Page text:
Friday, August 3, 2012

The life of men and women in the Neolithic village of Abu Hureyra

Abu Hureyra is a place now buried under the Lake Assad, in Syria. Before the waters invaded the place, there was a mound and, as usually where there is a mound there is digging, a team of archeologists came to unearth the remains of a Neolithic village. 

After digging, washing, brushing, cleaning, classifying and annalizing they came to some conclusion about how did people lived in Neolithic, especially in the period when they settled to live in one place, cultivating plants and raising livestock versus migrating from place to place, fallowing the animal herds and crop seasons. 

According with the book "The early human world" by Peter Robertshaw and Jill Rubalcaba, that follows the discoveries at Abu Hureyra, the life of Neolithic people was very hard: hours and hours and long physical work, repetitive (and boring according with modern standards) daily jobs, and enduring, alienating illnesses. 

The conclusions revealed by archeologists after digging and analizing the site looks like a heart breaking, hard to believe picture of a small society trying to survive by farming and raisins sheep and goats. 

The archeologists have uncovered seeds of wheat and barley, and remains of sheep, goats, pigs and cattle.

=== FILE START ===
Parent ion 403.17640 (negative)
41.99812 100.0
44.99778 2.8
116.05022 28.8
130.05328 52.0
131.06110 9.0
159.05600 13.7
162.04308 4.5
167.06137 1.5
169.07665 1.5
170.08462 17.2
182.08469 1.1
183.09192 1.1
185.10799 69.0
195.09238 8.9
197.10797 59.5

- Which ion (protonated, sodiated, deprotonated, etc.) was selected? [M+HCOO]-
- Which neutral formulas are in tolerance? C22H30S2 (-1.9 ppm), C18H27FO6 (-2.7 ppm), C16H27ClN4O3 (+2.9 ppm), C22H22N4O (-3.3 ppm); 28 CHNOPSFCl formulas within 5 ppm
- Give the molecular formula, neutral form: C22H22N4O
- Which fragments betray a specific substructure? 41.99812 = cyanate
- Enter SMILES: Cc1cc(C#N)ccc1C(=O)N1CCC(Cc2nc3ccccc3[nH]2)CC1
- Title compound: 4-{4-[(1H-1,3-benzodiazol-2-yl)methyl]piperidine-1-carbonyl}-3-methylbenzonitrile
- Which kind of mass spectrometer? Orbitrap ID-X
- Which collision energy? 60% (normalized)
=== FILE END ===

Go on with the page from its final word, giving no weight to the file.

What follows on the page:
The Neolithic villagers used to carry their crop from the field to their houses on their heads, so the neck bones grew larger. Also, from heavy lifting, their upper arms got stronger, causing the bones to bulge. 
They used to grind the grains between two rocks for hours, with  their toes curled under their feet until their big toe bones would wear off. They often used their teeth as a tool. The archaeologists think they hold cane so they can have free hands for other tasks and/or chewed plants to make strings. So much they used their teeth that they carved deep grooves, that must have hurt a lot since they were down to the roots. 

One particular deformity of the bone speaks about their health. The eye sockets were pitted and this particular condition was attributed to the parasites, eroding the bone. 

The book mentioned above is full of surprises about the life of Neolithic men and women. The picture is often very different then what we may think after learning from our textbooks. The style is vivid and entertaining. To be honest, I find it fascinating.